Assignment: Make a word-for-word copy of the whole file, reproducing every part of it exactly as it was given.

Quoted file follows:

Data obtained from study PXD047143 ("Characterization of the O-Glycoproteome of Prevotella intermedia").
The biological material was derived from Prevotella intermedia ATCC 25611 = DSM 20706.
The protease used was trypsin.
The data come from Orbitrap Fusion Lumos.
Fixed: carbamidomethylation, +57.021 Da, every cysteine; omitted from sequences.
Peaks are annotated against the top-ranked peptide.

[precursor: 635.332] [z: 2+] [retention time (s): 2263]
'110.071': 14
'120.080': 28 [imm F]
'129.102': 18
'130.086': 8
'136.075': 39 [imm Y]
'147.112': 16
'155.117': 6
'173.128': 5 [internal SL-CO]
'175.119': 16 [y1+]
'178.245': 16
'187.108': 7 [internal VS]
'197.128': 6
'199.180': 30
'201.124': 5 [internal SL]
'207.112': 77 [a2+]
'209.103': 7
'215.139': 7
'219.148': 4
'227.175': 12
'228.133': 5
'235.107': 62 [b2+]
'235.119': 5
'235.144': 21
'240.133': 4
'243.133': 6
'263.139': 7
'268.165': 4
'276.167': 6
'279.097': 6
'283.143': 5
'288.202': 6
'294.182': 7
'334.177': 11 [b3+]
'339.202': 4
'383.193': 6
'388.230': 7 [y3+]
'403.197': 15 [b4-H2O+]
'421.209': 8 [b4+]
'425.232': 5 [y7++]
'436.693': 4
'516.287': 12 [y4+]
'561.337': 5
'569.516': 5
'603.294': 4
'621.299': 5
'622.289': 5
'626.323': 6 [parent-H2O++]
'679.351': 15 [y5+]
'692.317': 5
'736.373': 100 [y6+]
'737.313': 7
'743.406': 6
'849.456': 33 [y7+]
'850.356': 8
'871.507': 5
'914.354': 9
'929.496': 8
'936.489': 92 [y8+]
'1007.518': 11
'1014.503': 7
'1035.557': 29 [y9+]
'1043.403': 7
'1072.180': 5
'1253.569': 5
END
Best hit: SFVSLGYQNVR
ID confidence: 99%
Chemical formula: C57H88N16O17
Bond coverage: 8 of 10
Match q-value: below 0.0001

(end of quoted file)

Data obtained from study PXD047143 ("Characterization of the O-Glycoproteome of Prevotella intermedia").
The biological material was derived from Prevotella intermedia ATCC 25611 = DSM 20706.
The protease used was trypsin.
The data come from Orbitrap Fusion Lumos.
Fixed: carbamidomethylation, +57.021 Da, every cysteine; omitted from sequences.
Peaks are annotated against the top-ranked peptide.

[precursor: 635.332] [z: 2+] [retention time (s): 2263]
'110.071': 14
'120.080': 28 [imm F]
'129.102': 18
'130.086': 8
'136.075': 39 [imm Y]
'147.112': 16
'155.117': 6
'173.128': 5 [internal SL-CO]
'175.119': 16 [y1+]
'178.245': 16
'187.108': 7 [internal VS]
'197.128': 6
'199.180': 30
'201.124': 5 [internal SL]
'207.112': 77 [a2+]
'209.103': 7
'215.139': 7
'219.148': 4
'227.175': 12
'228.133': 5
'235.107': 62 [b2+]
'235.119': 5
'235.144': 21
'240.133': 4
'243.133': 6
'263.139': 7
'268.165': 4
'276.167': 6
'279.097': 6
'283.143': 5
'288.202': 6
'294.182': 7
'334.177': 11 [b3+]
'339.202': 4
'383.193': 6
'388.230': 7 [y3+]
'403.197': 15 [b4-H2O+]
'421.209': 8 [b4+]
'425.232': 5 [y7++]
'436.693': 4
'516.287': 12 [y4+]
'561.337': 5
'569.516': 5
'603.294': 4
'621.299': 5
'622.289': 5
'626.323': 6 [parent-H2O++]
'679.351': 15 [y5+]
'692.317': 5
'736.373': 100 [y6+]
'737.313': 7
'743.406': 6
'849.456': 33 [y7+]
'850.356': 8
'871.507': 5
'914.354': 9
'929.496': 8
'936.489': 92 [y8+]
'1007.518': 11
'1014.503': 7
'1035.557': 29 [y9+]
'1043.403': 7
'1072.180': 5
'1253.569': 5
END
Best hit: SFVSLGYQNVR
ID confidence: 99%
Chemical formula: C57H88N16O17
Bond coverage: 8 of 10
Match q-value: below 0.0001